The Indian telecom equipment industry’s revenues fell marginally to Rs 1,13,188 crore in 2011-12 from Rs 1,14,133 crore 2010-11, according to a Voice&Data survey.
According to the CyberMedia group’s journal Voice&Data, nearly half of the telecom equipment revenue came from carrier equipment manufacturers, which saw a dip of 5.06 per cent to touch Rs 55,333 crore during the year. In FY10-11, the segment had registered Rs 58,285 crore revenue.
Within the carrier equipment business, the biggest losers are segments like transmission, telecom turnkey and wireless infrastructure.
Transmission segment dropped 21.88 per cent to report revenues of Rs 3,825 crore, from Rs 4,896 crore a year back. The telecom turnkey segment revenue reached Rs 1,862 crore from Rs 5,362 in FY2010-11 showing a dip of 65.27 per cent. The wireless infrastructure segment dipped 40.51 per cent to record revenue of Rs 10,930 crore from Rs 18,374 crore last year.
“The sharp fall in the carrier equipment segment can be attributed to policy uncertainty and low spending by operators, which prohibited many telecom operators in releasing large scale network expansion orders.”
The user device segment that includes mobile handsets, fixed phones, datacards and tablets contributed more than one-third to the total telecom equipment industry, at Rs 34,672 crore, recording a flat growth of 0.33 per cent from Rs 34,557 crore last year.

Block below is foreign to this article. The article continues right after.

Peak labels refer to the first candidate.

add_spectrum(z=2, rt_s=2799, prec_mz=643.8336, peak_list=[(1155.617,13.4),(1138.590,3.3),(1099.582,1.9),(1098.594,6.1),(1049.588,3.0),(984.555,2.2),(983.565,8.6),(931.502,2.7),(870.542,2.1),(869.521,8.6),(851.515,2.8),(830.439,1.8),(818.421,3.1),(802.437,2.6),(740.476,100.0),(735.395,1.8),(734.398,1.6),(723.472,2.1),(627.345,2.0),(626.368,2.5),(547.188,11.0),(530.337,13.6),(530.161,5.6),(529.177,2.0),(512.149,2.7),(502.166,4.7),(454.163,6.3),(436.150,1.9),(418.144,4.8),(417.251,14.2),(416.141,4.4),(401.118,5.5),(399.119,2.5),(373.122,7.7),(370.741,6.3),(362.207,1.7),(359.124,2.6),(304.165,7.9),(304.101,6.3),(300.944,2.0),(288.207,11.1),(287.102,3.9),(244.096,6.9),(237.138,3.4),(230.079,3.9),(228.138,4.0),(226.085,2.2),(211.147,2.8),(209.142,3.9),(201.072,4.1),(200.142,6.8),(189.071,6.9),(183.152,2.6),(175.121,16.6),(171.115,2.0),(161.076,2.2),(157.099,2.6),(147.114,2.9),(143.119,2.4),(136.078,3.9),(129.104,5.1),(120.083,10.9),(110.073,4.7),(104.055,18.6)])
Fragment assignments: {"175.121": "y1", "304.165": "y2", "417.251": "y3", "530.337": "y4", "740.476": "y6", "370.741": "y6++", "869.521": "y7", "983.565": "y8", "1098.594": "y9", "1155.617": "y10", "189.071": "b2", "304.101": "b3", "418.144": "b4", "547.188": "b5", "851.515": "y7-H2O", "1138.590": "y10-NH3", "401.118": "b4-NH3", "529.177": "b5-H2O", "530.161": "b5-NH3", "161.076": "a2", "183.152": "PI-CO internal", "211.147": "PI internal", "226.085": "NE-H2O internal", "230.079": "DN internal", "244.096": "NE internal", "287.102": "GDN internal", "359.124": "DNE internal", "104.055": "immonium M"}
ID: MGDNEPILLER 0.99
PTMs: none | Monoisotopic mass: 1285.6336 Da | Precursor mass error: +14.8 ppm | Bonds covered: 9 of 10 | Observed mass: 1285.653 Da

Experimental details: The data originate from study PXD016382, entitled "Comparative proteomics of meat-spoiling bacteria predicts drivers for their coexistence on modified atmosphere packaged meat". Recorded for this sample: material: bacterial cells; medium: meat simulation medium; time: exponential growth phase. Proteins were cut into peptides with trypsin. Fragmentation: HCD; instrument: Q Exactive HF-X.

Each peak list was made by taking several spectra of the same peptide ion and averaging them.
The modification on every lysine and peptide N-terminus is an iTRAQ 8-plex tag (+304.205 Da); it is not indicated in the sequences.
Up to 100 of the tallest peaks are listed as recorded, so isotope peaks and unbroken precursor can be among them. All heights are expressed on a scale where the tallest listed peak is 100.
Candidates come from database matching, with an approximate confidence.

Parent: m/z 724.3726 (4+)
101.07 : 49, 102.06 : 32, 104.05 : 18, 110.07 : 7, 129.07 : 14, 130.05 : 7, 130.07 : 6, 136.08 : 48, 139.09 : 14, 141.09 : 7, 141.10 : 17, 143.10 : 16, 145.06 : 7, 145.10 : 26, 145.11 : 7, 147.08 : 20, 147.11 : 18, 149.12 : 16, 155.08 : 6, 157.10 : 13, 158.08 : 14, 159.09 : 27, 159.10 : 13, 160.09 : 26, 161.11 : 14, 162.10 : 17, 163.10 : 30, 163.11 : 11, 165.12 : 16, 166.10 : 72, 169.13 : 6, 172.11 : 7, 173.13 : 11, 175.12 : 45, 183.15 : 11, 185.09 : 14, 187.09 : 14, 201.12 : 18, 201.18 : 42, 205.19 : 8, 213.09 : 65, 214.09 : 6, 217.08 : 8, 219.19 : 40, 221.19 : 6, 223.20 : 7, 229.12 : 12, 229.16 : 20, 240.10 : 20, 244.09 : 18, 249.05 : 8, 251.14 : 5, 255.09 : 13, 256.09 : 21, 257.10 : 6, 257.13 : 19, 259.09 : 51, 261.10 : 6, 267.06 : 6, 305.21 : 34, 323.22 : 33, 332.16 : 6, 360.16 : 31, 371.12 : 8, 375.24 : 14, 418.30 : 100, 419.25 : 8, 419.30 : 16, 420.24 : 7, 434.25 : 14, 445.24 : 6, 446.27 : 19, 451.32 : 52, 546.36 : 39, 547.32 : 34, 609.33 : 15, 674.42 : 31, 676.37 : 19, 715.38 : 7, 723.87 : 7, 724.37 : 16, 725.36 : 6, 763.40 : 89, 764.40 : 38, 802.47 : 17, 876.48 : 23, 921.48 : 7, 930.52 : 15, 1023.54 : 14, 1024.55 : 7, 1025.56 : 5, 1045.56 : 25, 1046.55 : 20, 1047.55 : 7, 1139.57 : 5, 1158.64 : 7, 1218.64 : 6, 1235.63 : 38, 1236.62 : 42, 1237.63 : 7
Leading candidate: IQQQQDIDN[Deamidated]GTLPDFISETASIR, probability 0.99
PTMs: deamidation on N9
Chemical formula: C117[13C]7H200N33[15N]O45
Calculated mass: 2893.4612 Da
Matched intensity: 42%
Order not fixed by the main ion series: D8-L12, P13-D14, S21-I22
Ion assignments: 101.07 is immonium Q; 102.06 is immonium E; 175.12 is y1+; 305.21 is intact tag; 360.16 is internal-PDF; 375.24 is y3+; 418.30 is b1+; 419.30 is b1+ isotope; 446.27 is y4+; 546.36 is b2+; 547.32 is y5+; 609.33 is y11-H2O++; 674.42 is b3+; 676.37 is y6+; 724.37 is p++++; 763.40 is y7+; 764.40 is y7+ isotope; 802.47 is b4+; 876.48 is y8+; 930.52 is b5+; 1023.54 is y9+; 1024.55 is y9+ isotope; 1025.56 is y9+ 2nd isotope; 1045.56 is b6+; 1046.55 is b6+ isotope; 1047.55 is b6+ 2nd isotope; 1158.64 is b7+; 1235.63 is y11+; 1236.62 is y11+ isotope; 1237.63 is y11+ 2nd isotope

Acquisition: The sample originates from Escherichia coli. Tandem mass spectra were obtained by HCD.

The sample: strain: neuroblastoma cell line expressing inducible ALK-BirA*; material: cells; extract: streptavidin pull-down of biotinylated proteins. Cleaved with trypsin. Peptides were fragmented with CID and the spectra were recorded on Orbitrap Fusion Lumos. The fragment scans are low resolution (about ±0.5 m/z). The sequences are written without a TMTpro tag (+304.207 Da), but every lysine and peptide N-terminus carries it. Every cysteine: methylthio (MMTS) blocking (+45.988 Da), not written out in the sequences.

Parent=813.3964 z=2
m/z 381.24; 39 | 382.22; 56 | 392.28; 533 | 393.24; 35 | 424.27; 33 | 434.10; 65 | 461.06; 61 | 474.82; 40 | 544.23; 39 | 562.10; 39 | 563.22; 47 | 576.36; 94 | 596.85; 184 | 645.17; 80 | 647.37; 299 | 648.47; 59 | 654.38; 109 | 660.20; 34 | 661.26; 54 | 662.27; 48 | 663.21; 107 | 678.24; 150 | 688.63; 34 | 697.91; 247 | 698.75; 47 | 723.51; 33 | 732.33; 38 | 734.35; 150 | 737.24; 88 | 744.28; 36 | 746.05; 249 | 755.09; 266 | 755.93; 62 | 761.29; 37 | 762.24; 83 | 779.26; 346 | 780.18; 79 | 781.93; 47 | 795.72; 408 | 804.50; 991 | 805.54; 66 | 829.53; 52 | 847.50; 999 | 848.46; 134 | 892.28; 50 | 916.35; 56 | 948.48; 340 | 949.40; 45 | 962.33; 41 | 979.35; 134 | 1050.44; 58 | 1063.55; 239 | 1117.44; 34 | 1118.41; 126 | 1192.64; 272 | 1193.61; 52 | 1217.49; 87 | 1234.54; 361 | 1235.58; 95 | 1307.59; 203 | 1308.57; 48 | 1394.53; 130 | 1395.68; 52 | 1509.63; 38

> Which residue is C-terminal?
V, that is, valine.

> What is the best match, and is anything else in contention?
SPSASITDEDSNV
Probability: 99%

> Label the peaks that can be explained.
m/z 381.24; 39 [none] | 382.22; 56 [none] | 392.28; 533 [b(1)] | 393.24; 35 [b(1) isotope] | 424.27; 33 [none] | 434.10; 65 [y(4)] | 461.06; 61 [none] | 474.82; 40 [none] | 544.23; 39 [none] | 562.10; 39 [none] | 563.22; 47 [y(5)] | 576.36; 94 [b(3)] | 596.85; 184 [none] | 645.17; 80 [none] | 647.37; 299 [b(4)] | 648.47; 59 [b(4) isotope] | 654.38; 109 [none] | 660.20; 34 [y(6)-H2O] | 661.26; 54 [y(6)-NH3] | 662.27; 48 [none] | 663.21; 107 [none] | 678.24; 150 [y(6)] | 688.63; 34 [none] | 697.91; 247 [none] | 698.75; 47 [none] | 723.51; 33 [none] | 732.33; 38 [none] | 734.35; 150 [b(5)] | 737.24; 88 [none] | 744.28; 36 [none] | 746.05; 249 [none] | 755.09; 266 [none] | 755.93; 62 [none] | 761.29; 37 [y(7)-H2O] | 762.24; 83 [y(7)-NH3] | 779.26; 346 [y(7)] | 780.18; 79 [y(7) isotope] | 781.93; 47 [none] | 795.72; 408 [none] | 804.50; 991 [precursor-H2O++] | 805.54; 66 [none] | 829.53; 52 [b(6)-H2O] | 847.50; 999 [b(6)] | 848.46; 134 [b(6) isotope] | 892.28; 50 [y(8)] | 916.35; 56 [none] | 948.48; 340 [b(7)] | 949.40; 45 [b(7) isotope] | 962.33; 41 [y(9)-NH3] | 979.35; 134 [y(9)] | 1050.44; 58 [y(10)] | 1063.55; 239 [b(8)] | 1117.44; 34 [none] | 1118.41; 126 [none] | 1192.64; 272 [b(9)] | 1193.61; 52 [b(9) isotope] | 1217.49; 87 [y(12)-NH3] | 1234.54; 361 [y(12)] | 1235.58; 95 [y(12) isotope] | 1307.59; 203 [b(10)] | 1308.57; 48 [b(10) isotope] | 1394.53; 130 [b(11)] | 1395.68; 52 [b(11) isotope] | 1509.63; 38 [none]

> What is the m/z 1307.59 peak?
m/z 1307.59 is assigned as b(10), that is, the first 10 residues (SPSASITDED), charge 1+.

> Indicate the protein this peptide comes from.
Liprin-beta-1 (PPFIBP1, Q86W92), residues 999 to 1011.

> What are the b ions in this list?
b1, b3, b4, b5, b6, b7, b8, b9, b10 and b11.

Mobile handset maker Nokia had the highest revenue during the year followed by Samsung. They were followed by telecom equipment manufacturers like Cisco, Huawei, NSN, Ericsson, and Alcatel-Lucent.
Samsung registered maximum growth of 57.34 per cent to capture the second position with revenues of Rs 9,000 crore, riding high on its smartphone and tablet portfolio.
The survey revealed that enterprise equipment grew at 8.89 per cent to report revenues of Rs 23,183 crore for the same period, up from Rs 21,291 crore in FY10-11.
Enterprise cost saving equipment segments like audio-video conferencing and voice solutions showed significant growth. Modem and router industry saw a negative growth as enterprises demanded futuristic and multi-tasking devices like single device working as modem, router and switch.
“It is clear that operators have slowed down investments in building, expanding and upgrading their networks. This could have a serious impact on country’s teledensity and broadband target,” opines Ibrahim Ahmad, group editor, Voice&Data.
The17th annual survey, V&D 100, covered over 500 telecom companies in India spanning carrier equipment, enterprise communication equipment, and user device manufacturers.